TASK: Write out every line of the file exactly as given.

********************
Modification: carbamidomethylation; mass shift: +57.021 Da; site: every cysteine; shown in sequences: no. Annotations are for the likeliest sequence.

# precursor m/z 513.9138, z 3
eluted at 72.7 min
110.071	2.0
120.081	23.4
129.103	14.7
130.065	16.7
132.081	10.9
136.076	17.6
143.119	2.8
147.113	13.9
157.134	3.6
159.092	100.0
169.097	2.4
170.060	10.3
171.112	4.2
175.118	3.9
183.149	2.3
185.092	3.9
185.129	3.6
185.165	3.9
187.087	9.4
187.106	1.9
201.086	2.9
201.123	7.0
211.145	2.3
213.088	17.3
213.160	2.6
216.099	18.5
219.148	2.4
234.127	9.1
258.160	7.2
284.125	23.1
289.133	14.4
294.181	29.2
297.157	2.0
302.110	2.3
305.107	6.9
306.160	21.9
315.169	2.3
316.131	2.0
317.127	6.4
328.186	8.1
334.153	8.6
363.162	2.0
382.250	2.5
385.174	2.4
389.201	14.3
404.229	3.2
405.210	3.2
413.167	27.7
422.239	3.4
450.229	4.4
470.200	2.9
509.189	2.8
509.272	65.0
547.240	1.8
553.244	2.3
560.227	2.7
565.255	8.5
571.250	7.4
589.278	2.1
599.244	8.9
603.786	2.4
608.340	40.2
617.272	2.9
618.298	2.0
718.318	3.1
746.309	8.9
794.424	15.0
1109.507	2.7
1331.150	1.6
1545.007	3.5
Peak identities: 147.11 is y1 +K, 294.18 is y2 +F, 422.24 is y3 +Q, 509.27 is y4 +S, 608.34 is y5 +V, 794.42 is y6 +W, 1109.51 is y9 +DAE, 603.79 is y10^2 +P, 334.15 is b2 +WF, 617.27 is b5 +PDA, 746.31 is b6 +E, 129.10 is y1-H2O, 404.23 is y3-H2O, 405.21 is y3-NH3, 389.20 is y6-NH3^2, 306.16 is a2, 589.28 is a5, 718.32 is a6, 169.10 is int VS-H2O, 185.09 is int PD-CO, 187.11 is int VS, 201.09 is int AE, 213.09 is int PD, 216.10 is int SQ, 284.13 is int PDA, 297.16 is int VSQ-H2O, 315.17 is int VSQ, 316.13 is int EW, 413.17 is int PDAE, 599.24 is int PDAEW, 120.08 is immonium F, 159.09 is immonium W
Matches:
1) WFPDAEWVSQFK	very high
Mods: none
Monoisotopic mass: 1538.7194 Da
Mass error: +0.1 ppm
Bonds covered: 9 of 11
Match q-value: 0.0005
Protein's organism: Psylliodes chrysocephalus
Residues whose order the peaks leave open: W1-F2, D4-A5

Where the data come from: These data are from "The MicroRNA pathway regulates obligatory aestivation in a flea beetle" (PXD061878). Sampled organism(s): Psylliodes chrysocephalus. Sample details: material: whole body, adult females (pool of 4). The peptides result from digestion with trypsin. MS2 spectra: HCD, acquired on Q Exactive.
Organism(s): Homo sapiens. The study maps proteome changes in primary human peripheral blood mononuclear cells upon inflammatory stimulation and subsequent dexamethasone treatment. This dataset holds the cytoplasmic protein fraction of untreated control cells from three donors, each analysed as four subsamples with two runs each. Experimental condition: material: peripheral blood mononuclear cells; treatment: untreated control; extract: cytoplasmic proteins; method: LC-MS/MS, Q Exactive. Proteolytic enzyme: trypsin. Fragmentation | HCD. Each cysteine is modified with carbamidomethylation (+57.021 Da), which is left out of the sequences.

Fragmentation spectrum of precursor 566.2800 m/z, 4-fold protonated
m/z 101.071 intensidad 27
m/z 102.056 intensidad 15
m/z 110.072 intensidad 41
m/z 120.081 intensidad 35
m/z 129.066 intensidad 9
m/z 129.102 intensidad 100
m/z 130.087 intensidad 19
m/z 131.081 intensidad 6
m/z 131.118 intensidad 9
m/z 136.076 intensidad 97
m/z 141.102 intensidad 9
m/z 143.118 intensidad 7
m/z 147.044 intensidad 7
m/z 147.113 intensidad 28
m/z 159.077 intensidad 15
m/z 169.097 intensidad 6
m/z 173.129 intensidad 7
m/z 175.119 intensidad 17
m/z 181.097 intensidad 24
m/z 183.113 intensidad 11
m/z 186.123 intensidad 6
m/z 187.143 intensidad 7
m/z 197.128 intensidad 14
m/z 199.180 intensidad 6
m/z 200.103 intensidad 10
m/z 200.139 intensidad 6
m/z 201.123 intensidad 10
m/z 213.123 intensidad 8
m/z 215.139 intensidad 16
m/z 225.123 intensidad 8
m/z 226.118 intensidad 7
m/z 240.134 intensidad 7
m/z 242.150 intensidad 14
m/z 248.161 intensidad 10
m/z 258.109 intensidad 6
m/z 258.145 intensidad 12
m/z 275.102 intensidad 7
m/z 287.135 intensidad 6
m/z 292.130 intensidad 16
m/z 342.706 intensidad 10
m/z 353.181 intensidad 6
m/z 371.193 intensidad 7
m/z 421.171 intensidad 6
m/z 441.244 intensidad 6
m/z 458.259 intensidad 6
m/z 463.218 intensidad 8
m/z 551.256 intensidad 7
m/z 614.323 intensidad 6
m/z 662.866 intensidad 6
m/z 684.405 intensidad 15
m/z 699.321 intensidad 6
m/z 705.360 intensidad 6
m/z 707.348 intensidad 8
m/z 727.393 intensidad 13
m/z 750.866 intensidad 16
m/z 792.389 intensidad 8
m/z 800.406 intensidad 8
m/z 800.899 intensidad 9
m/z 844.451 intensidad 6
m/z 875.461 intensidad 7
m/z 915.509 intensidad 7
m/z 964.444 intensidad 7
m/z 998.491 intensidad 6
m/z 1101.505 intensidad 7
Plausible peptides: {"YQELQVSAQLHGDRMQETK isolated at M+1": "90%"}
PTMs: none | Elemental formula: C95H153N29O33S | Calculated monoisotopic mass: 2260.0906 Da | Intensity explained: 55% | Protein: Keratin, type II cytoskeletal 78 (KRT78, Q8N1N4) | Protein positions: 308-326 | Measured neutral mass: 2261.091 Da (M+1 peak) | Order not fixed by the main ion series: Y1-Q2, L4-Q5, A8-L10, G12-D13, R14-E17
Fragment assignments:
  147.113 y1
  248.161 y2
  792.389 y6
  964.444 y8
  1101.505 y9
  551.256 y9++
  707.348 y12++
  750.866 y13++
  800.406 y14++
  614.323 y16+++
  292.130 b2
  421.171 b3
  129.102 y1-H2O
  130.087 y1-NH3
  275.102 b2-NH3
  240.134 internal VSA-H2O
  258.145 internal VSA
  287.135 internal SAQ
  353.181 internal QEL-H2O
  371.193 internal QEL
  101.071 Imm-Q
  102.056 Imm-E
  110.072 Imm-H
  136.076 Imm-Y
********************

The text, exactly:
Modification: carbamidomethylation; mass shift: +57.021 Da; site: every cysteine; shown in sequences: no. Annotations are for the likeliest sequence.

# precursor m/z 513.9138, z 3
eluted at 72.7 min
110.071	2.0
120.081	23.4
129.103	14.7
130.065	16.7
132.081	10.9
136.076	17.6
143.119	2.8
147.113	13.9
157.134	3.6
159.092	100.0
169.097	2.4
170.060	10.3
171.112	4.2
175.118	3.9
183.149	2.3
185.092	3.9
185.129	3.6
185.165	3.9
187.087	9.4
187.106	1.9
201.086	2.9
201.123	7.0
211.145	2.3
213.088	17.3
213.160	2.6
216.099	18.5
219.148	2.4
234.127	9.1
258.160	7.2
284.125	23.1
289.133	14.4
294.181	29.2
297.157	2.0
302.110	2.3
305.107	6.9
306.160	21.9
315.169	2.3
316.131	2.0
317.127	6.4
328.186	8.1
334.153	8.6
363.162	2.0
382.250	2.5
385.174	2.4
389.201	14.3
404.229	3.2
405.210	3.2
413.167	27.7
422.239	3.4
450.229	4.4
470.200	2.9
509.189	2.8
509.272	65.0
547.240	1.8
553.244	2.3
560.227	2.7
565.255	8.5
571.250	7.4
589.278	2.1
599.244	8.9
603.786	2.4
608.340	40.2
617.272	2.9
618.298	2.0
718.318	3.1
746.309	8.9
794.424	15.0
1109.507	2.7
1331.150	1.6
1545.007	3.5
Peak identities: 147.11 is y1 +K, 294.18 is y2 +F, 422.24 is y3 +Q, 509.27 is y4 +S, 608.34 is y5 +V, 794.42 is y6 +W, 1109.51 is y9 +DAE, 603.79 is y10^2 +P, 334.15 is b2 +WF, 617.27 is b5 +PDA, 746.31 is b6 +E, 129.10 is y1-H2O, 404.23 is y3-H2O, 405.21 is y3-NH3, 389.20 is y6-NH3^2, 306.16 is a2, 589.28 is a5, 718.32 is a6, 169.10 is int VS-H2O, 185.09 is int PD-CO, 187.11 is int VS, 201.09 is int AE, 213.09 is int PD, 216.10 is int SQ, 284.13 is int PDA, 297.16 is int VSQ-H2O, 315.17 is int VSQ, 316.13 is int EW, 413.17 is int PDAE, 599.24 is int PDAEW, 120.08 is immonium F, 159.09 is immonium W
Matches:
1) WFPDAEWVSQFK	very high
Mods: none
Monoisotopic mass: 1538.7194 Da
Mass error: +0.1 ppm
Bonds covered: 9 of 11
Match q-value: 0.0005
Protein's organism: Psylliodes chrysocephalus
Residues whose order the peaks leave open: W1-F2, D4-A5

Where the data come from: These data are from "The MicroRNA pathway regulates obligatory aestivation in a flea beetle" (PXD061878). Sampled organism(s): Psylliodes chrysocephalus. Sample details: material: whole body, adult females (pool of 4). The peptides result from digestion with trypsin. MS2 spectra: HCD, acquired on Q Exactive.
Organism(s): Homo sapiens. The study maps proteome changes in primary human peripheral blood mononuclear cells upon inflammatory stimulation and subsequent dexamethasone treatment. This dataset holds the cytoplasmic protein fraction of untreated control cells from three donors, each analysed as four subsamples with two runs each. Experimental condition: material: peripheral blood mononuclear cells; treatment: untreated control; extract: cytoplasmic proteins; method: LC-MS/MS, Q Exactive. Proteolytic enzyme: trypsin. Fragmentation | HCD. Each cysteine is modified with carbamidomethylation (+57.021 Da), which is left out of the sequences.

Fragmentation spectrum of precursor 566.2800 m/z, 4-fold protonated
m/z 101.071 intensidad 27
m/z 102.056 intensidad 15
m/z 110.072 intensidad 41
m/z 120.081 intensidad 35
m/z 129.066 intensidad 9
m/z 129.102 intensidad 100
m/z 130.087 intensidad 19
m/z 131.081 intensidad 6
m/z 131.118 intensidad 9
m/z 136.076 intensidad 97
m/z 141.102 intensidad 9
m/z 143.118 intensidad 7
m/z 147.044 intensidad 7
m/z 147.113 intensidad 28
m/z 159.077 intensidad 15
m/z 169.097 intensidad 6
m/z 173.129 intensidad 7
m/z 175.119 intensidad 17
m/z 181.097 intensidad 24
m/z 183.113 intensidad 11
m/z 186.123 intensidad 6
m/z 187.143 intensidad 7
m/z 197.128 intensidad 14
m/z 199.180 intensidad 6
m/z 200.103 intensidad 10
m/z 200.139 intensidad 6
m/z 201.123 intensidad 10
m/z 213.123 intensidad 8
m/z 215.139 intensidad 16
m/z 225.123 intensidad 8
m/z 226.118 intensidad 7
m/z 240.134 intensidad 7
m/z 242.150 intensidad 14
m/z 248.161 intensidad 10
m/z 258.109 intensidad 6
m/z 258.145 intensidad 12
m/z 275.102 intensidad 7
m/z 287.135 intensidad 6
m/z 292.130 intensidad 16
m/z 342.706 intensidad 10
m/z 353.181 intensidad 6
m/z 371.193 intensidad 7
m/z 421.171 intensidad 6
m/z 441.244 intensidad 6
m/z 458.259 intensidad 6
m/z 463.218 intensidad 8
m/z 551.256 intensidad 7
m/z 614.323 intensidad 6
m/z 662.866 intensidad 6
m/z 684.405 intensidad 15
m/z 699.321 intensidad 6
m/z 705.360 intensidad 6
m/z 707.348 intensidad 8
m/z 727.393 intensidad 13
m/z 750.866 intensidad 16
m/z 792.389 intensidad 8
m/z 800.406 intensidad 8
m/z 800.899 intensidad 9
m/z 844.451 intensidad 6
m/z 875.461 intensidad 7
m/z 915.509 intensidad 7
m/z 964.444 intensidad 7
m/z 998.491 intensidad 6
m/z 1101.505 intensidad 7
Plausible peptides: {"YQELQVSAQLHGDRMQETK isolated at M+1": "90%"}
PTMs: none | Elemental formula: C95H153N29O33S | Calculated monoisotopic mass: 2260.0906 Da | Intensity explained: 55% | Protein: Keratin, type II cytoskeletal 78 (KRT78, Q8N1N4) | Protein positions: 308-326 | Measured neutral mass: 2261.091 Da (M+1 peak) | Order not fixed by the main ion series: Y1-Q2, L4-Q5, A8-L10, G12-D13, R14-E17
Fragment assignments:
  147.113 y1
  248.161 y2
  792.389 y6
  964.444 y8
  1101.505 y9
  551.256 y9++
  707.348 y12++
  750.866 y13++
  800.406 y14++
  614.323 y16+++
  292.130 b2
  421.171 b3
  129.102 y1-H2O
  130.087 y1-NH3
  275.102 b2-NH3
  240.134 internal VSA-H2O
  258.145 internal VSA
  287.135 internal SAQ
  353.181 internal QEL-H2O
  371.193 internal QEL
  101.071 Imm-Q
  102.056 Imm-E
  110.072 Imm-H
  136.076 Imm-Y